Would politicians survive Big Brother?
BY SEAN WALSH & SARAH PEART
MELBOURNE — Would politicians survive Big Brother? This was the contentious and very important question posed at a Green Left Weekly fundraising evening held in the Brunswick Town Hall on August 23 and attended by 100 people.
The select panel posed two very convincing arguments resulting in some sharp witted and strategic linguistic manoeuvring.
Well-known comedian Rod Quantock, the "neutral" adjudicator for the evening, ensured the debate was a clean and fair discussion despite attempts to sway his decision making.
Jamie Doughney, a teacher at Victoria University, kicked off the affirmative case by proposing that real life TV would provide the perfect forum for ALP leader Kim Beazley to get down to the nuts and bolts issues that affect ordinary Australians. Doughney suggested that Beazley, not satisfied with two-minute media sound-grabs would thrive on the 24-hour, seven days a week, opportunity to talk about ALP policy.
"Imagine it: Education cuts by the poolside, GST in the kitchen, spouting immigration policy from the shower and union busting from the lavatory. What more could the population of Australia ask for, an opportunity to find out exactly what the ALP stand for. Not to mention the possibility of Kim exposing more than just his policies", argued Doughney.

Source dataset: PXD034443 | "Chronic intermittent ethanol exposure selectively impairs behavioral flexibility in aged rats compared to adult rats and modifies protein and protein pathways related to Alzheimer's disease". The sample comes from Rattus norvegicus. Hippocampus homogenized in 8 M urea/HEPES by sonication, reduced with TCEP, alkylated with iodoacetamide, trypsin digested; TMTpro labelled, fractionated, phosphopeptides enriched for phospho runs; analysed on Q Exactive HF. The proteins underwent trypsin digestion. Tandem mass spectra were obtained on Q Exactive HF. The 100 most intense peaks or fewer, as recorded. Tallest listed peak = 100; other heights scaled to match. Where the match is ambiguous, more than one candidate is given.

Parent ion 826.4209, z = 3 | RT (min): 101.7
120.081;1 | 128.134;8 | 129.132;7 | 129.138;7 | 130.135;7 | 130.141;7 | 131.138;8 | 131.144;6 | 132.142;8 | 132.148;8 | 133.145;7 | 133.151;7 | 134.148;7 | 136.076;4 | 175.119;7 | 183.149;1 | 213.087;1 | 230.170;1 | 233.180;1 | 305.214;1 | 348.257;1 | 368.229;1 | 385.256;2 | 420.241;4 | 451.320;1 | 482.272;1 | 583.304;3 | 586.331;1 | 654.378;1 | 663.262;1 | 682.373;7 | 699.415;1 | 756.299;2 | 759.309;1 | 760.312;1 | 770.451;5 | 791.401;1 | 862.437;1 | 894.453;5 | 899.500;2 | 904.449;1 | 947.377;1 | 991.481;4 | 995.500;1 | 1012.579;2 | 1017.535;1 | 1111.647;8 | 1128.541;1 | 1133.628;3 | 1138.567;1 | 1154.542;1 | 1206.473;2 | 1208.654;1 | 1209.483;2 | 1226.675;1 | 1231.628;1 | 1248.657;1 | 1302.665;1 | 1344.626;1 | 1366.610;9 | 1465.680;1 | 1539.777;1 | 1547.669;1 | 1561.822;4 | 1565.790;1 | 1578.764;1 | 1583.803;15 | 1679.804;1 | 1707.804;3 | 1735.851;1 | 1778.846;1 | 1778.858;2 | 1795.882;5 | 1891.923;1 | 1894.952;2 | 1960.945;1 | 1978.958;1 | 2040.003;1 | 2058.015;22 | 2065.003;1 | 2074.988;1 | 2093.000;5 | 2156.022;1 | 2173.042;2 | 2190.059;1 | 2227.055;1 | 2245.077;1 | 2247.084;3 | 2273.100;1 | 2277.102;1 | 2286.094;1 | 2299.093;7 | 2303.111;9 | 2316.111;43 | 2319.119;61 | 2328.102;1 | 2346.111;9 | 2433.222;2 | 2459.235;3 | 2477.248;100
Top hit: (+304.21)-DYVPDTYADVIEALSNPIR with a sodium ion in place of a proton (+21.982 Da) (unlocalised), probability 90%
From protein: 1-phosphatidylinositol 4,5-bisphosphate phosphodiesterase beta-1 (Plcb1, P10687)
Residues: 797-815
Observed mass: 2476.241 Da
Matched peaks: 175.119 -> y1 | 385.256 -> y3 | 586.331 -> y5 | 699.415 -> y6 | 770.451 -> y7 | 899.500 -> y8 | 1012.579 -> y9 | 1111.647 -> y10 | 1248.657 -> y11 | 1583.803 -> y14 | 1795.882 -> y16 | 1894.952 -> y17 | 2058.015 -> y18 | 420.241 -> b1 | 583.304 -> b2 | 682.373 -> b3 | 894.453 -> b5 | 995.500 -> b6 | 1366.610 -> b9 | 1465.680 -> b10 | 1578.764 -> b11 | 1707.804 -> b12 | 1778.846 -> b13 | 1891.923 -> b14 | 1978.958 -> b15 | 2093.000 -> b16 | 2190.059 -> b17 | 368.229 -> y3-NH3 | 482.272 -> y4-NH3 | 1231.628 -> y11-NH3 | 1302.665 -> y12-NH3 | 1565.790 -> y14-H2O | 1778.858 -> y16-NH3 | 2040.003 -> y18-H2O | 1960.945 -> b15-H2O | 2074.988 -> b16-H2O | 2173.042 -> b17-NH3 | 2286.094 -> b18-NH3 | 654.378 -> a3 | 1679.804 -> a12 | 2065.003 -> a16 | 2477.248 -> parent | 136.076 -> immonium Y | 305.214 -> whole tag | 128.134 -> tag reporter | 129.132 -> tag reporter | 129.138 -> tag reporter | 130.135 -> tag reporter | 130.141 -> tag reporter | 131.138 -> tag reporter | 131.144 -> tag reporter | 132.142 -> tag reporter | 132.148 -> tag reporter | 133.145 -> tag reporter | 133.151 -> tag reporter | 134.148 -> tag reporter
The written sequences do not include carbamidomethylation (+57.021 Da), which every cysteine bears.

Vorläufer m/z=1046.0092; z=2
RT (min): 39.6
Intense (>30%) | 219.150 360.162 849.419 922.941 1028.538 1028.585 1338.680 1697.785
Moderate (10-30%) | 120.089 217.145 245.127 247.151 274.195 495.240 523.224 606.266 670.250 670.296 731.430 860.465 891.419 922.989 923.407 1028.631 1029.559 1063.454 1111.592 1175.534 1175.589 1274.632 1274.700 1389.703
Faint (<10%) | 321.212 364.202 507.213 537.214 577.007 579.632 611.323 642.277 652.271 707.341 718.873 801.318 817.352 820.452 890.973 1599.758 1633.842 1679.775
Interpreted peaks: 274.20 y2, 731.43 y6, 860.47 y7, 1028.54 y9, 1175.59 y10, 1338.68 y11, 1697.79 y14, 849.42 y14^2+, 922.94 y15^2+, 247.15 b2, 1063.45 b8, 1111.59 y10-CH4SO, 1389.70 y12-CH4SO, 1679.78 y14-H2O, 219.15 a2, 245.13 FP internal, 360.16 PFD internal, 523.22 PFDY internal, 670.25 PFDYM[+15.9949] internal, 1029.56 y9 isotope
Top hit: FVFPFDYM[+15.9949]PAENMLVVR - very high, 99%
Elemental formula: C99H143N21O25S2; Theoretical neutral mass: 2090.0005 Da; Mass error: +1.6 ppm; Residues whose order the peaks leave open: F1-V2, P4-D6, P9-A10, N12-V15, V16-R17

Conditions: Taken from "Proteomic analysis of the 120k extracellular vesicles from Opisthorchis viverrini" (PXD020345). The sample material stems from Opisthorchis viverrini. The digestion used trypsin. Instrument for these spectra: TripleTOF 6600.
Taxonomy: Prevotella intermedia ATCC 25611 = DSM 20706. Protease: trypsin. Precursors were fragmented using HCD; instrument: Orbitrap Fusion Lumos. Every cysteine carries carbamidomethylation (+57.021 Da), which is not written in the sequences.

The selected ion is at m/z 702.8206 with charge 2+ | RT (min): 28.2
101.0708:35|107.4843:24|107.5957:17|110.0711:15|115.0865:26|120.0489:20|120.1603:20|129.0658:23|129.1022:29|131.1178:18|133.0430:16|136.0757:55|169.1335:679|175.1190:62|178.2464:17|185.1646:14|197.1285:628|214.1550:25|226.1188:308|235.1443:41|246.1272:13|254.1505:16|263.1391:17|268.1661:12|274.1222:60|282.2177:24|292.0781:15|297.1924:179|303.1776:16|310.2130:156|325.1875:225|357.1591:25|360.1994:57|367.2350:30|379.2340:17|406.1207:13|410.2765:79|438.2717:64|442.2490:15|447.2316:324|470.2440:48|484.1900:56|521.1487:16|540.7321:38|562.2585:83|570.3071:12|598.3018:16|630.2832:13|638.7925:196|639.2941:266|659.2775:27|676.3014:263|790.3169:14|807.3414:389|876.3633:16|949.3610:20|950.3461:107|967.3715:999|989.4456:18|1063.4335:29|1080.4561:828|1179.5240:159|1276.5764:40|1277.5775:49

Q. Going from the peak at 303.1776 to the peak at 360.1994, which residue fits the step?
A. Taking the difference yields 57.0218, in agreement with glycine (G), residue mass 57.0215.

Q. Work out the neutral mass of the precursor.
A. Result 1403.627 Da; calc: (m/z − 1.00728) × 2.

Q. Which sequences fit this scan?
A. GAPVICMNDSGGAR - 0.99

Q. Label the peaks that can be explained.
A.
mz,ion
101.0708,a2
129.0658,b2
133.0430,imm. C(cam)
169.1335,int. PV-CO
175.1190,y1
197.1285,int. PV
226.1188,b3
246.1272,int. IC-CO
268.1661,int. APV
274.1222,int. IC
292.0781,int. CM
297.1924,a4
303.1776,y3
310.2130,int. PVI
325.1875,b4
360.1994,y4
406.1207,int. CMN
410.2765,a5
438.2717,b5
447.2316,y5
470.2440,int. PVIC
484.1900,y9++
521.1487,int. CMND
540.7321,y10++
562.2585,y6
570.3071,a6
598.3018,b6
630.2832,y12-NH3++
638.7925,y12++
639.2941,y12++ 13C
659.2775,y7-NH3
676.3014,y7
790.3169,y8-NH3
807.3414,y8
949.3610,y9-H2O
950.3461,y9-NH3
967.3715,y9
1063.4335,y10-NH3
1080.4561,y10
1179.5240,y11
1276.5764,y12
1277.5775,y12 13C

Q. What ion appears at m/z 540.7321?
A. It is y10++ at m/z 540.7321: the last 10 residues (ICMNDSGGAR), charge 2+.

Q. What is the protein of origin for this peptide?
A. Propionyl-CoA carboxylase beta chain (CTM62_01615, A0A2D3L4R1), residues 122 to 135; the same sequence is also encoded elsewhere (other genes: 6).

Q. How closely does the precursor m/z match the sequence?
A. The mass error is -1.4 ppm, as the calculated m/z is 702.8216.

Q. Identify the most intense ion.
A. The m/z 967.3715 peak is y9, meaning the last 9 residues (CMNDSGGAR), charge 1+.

Speaking against, S11-M1 activist Jackie Lynch assured the audience that even if politicians managed to pass the psyche test Australian audiences would evict all of them in the first show. Lynch used the aid of a jar of lentils to demonstrate this to the audience. After removing Greens Senator Bob Brown from the jar for his progressive stance on numerous issues, and after deciding to eat John Howard and Kim Beazley, Lynch — in consistently quirky style — illustrated how easy it is to make our politicians disappear.
"Marty" from John Singleton's advertising agency tapped into the "Australian" in many audience members. He argued how important a show like Big Brother would be for politicians to further the National Interest and inspire fellow Australians to support those who are looking out for them — Big Business.
Michelle O'Neill, assistant secretary of the Textile, Clothing and Footwear Union, proposed that if parliamentary TV broadcasts were anything to by which to judge, Big Brother with politicians would be as entertaining as a root canal surgery. "Do you ever see politicians smoking bongs or having sex in the House?", O'Neill asked rhetorically.
Democrats leader Natasha Stott Despoja made a special guest appearance, providing an entertaining remix of Britney Spears' song "Not that Innocent". In her neutral, fence-sitting routine she used such sophisticated measures as flicking her hair and exposing her outrageous, purple Doc Martins to avoid appearing to have an opinion on the debate. There were some whispers among audience members about the close resemblance between Senator Stott Despoja and Melbourne GLW distributor Jo Williams.
The negative team — arguing politicians would not survive Big Brother — won by popular resolve.